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Studying an AIDS vaccine: BYU prof helps create road map for improving future vaccines

  • A new analysis of an AIDS vaccine trial will help make future vaccines better.
  • The methods used can be applied to study the AIDS vaccine that gained notoriety for modest success earlier this fall.
  • Study coauthor and BYU prof Keith Crandall used advanced computational techniques to explore changes in the DNA of the virus that causes AIDS.

After early reports of a modestly successful experimental AIDS vaccine in Thailand this fall, a BYU researcher hopes his new analysis of an earlier AIDS vaccine trial will help researchers understand how to make the new vaccine work better.

In the mid-2000s a company called VaxGen conducted the world’s first phase III trial (a large, multi-center study for determining vaccine efficacy) on an AIDS vaccine. The vaccine, however, failed. Keith A. Crandall, chair of BYU’s Department of Biology, helped analyze the results.

“Why did it fail? How did it fail? How does the virus evolve a solution to the vaccine?” Crandall asked. “We want to find answers to those questions so we can develop better vaccines.”

Crandall and colleagues funded by the Gates Foundation sequenced a portion of the DNA from the virus collected from 349 patients infected with HIV. They developed powerful analytical approaches specifically for this study to compare and contrast those sequences with those sampled from participants who were not infected. Their approach and findings are reported in the journal Molecular Biology & Evolution.

By developing such methods for the world’s first phase III AIDS vaccine trial, they have established a road map for similar analyses of other AIDS vaccine trials, including the most recent Thai study.

“Now there is a way to analyze those data to pinpoint changes in the genome of the virus found in individuals who were vaccinated versus those given a placebo,” Crandall said. “That’s how you determine where in the genome the vaccine is really having an impact, and hopefully you can then fine-tune it to take advantage.”

For the newly published study, Crandall and fellow researchers sought to examine if the first vaccine, although ineffective at preventing infection, made any inroads against the virus at all. They looked for changes in one particular portion of the virus’s DNA and did not find any differences between placebo and vaccinated individuals. But new sequencing technologies can now allow them to sequence the virus’s entire genome and see if the vaccine made a dent elsewhere in the virus.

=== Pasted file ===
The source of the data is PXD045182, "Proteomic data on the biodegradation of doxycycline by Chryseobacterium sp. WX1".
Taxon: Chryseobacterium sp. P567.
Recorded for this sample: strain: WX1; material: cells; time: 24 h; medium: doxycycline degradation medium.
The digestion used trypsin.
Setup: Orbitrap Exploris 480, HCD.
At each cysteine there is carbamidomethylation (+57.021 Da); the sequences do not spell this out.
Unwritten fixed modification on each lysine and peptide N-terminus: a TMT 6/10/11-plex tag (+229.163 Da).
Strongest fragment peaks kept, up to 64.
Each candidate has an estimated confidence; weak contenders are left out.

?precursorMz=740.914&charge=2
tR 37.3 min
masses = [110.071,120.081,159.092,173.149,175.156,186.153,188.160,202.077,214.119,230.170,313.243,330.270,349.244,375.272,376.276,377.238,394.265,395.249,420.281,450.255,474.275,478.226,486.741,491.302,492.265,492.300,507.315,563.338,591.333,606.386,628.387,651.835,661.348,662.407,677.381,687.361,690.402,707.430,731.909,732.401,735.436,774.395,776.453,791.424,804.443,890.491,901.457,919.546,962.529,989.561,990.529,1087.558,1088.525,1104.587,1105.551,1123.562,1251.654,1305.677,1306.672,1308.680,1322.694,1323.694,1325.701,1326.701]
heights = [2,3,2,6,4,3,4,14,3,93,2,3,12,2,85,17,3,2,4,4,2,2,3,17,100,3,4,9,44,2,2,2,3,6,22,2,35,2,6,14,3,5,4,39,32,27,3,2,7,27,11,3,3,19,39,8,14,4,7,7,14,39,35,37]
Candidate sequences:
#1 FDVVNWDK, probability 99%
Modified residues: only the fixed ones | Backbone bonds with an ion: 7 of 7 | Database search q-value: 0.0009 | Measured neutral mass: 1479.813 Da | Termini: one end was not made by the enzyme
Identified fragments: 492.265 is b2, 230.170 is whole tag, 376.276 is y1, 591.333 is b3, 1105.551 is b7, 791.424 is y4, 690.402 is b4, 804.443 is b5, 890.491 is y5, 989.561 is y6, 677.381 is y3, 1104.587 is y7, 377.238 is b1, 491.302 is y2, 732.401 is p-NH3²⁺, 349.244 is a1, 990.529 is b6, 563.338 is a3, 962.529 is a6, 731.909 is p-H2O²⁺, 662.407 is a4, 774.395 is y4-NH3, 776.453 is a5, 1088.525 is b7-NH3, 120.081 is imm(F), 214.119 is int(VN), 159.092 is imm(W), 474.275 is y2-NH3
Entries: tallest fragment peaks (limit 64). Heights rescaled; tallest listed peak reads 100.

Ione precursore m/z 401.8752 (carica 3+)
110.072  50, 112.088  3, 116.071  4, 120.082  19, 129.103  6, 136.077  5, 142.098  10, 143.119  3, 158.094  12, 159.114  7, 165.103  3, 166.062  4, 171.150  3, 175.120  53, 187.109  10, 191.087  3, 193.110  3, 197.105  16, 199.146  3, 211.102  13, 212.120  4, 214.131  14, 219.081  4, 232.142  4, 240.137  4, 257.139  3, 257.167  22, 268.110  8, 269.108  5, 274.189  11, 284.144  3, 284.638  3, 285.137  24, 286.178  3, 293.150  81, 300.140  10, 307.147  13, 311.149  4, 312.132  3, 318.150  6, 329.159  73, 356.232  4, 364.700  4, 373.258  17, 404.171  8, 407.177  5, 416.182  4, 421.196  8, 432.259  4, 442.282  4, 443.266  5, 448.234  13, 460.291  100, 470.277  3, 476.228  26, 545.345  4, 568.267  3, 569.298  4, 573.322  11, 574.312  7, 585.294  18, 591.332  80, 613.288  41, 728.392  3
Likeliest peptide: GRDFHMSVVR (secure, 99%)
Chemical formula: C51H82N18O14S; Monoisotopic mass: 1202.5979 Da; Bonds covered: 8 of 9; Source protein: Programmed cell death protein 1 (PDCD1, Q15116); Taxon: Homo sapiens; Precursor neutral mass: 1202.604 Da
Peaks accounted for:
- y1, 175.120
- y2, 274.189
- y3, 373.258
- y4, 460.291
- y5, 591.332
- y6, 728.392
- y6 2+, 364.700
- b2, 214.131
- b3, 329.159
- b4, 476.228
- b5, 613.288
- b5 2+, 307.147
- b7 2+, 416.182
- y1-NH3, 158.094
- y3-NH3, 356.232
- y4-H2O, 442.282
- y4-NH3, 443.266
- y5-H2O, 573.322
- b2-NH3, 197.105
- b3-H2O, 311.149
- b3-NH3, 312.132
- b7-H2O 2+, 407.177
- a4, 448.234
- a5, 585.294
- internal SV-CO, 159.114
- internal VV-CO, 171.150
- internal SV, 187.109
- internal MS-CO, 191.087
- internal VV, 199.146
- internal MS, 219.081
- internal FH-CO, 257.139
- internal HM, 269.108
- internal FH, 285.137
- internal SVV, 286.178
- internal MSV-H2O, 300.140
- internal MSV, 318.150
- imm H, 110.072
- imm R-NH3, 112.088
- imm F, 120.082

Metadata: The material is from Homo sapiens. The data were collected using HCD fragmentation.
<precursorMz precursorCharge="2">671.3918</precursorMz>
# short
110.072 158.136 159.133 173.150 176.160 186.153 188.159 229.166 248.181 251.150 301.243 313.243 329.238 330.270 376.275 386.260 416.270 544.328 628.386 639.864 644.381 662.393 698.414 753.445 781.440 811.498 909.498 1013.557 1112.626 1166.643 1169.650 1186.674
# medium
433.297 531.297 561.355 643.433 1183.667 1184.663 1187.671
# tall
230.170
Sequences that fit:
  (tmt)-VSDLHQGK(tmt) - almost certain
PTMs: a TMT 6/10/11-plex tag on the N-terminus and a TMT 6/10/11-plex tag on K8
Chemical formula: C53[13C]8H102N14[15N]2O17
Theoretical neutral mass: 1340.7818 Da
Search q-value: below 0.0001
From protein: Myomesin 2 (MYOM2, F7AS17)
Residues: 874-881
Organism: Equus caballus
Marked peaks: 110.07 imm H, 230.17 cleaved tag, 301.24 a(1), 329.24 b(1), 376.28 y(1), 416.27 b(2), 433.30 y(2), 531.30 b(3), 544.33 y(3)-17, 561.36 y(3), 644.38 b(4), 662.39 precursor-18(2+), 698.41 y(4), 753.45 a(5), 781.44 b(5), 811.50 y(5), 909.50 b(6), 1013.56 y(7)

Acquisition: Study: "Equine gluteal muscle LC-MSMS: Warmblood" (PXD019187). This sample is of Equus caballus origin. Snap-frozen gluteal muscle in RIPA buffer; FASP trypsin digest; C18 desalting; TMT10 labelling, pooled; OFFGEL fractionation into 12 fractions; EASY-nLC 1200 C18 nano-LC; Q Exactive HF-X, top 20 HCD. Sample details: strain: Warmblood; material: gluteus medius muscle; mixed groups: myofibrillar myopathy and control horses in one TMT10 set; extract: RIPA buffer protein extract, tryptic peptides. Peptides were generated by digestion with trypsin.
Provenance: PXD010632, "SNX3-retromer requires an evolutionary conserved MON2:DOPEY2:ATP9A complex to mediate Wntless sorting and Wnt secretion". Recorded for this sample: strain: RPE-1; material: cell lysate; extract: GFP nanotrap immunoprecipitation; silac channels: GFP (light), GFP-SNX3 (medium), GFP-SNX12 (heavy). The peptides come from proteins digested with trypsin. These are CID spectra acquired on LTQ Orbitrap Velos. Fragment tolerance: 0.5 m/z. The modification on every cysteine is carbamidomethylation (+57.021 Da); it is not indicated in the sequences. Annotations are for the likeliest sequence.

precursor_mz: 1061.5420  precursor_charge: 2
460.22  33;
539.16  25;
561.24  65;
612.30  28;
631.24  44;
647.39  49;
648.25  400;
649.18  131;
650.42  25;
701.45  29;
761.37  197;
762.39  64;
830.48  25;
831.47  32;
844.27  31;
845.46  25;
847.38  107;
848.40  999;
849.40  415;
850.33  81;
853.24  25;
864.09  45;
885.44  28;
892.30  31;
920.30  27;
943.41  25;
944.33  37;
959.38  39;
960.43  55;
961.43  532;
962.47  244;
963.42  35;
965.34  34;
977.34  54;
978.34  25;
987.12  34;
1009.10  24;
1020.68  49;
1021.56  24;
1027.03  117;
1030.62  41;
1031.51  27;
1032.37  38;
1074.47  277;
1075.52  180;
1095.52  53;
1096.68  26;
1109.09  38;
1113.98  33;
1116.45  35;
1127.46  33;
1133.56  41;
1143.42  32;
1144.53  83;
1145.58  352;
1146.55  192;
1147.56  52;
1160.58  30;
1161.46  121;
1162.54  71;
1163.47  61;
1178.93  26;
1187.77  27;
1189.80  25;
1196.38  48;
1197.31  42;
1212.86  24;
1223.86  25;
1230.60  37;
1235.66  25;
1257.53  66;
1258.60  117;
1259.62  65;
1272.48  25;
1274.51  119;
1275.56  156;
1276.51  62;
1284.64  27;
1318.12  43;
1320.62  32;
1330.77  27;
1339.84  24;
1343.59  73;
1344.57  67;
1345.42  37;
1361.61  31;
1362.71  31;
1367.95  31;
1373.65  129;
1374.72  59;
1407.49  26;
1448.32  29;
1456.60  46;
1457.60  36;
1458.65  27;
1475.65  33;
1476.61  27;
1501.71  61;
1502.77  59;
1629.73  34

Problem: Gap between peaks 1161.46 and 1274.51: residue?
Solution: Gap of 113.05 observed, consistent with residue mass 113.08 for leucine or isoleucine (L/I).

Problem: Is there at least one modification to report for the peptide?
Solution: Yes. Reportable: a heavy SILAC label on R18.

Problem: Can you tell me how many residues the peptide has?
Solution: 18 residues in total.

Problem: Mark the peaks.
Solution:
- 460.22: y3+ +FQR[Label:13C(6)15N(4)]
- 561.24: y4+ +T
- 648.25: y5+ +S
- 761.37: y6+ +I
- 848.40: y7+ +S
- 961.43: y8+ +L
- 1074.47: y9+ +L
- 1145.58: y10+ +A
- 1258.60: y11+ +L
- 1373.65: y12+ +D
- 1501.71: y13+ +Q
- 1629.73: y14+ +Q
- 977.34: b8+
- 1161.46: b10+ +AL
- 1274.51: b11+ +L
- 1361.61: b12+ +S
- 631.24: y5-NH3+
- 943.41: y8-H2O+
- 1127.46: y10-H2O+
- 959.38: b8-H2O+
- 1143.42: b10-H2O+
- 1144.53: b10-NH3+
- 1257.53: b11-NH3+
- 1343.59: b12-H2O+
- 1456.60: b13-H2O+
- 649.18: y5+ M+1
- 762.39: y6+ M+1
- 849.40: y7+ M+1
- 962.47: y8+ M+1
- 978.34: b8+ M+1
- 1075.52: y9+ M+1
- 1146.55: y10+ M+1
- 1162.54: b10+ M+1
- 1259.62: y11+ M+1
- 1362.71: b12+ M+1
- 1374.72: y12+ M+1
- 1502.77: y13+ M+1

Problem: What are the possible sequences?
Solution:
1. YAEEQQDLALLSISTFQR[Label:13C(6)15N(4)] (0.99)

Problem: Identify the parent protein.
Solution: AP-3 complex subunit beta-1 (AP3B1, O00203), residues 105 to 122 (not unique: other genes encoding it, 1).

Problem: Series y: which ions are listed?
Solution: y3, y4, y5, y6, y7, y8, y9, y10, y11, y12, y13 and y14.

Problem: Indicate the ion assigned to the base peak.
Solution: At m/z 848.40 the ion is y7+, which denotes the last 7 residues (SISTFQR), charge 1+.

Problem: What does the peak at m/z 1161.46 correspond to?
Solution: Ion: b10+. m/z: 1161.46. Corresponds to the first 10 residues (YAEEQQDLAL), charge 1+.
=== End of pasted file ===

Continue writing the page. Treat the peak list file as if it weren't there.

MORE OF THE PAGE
A genetic basis for developing an AIDS vaccine is especially important, Crandall said, because the virus changes so quickly.

“The vaccine whose effects we studied was based on an HIV sequence that was about 10 years old by the time of final clinical trial,” he said. “The virus that’s out there in the world by that point is very different from the virus that was being targeted during vaccine development.”

Another contribution of the new study is value of the data to future research. Crandall pointed out that it represents the first comprehensive survey of HIV genetic variation across the United States. Because the HIV-positive participants actually acquired the virus during the trial, their virus samples were captured very close to the time of infection. That’s a rarity in HIV genetic research, where researchers are often limited to studying viruses from blood samples taken years after the initial HIV infection, because the symptoms of AIDS often take some time to appear.

“The data reported in the paper represents one of the largest molecular epidemiologic surveys of HIV ever conducted,” said co-author Phillip W. Berman of UC-Santa Cruz. “The results of this trial will help scientists to better match vaccine antigens with the viruses currently in circulation.”

Crandall has previously collaborated with researchers at Johns Hopkins to study the relationship between genetic diversity of HIV and disease progression. He has also worked with a fellow BYU professor to peer into one of HIV’s hiding places in the human body.

The lead author on this paper is Marcos Pérez-Losada of the University of Porto. He and co-author David Posada of the University of Vigo previously worked in Crandall’s lab at BYU. Other co-authors are David V. Jobes and Faruk Sinangil of Global Solutions for Infectious Diseases, the nonprofit funded by the Gates Foundation to continue analysis of the original VaxXGen trial.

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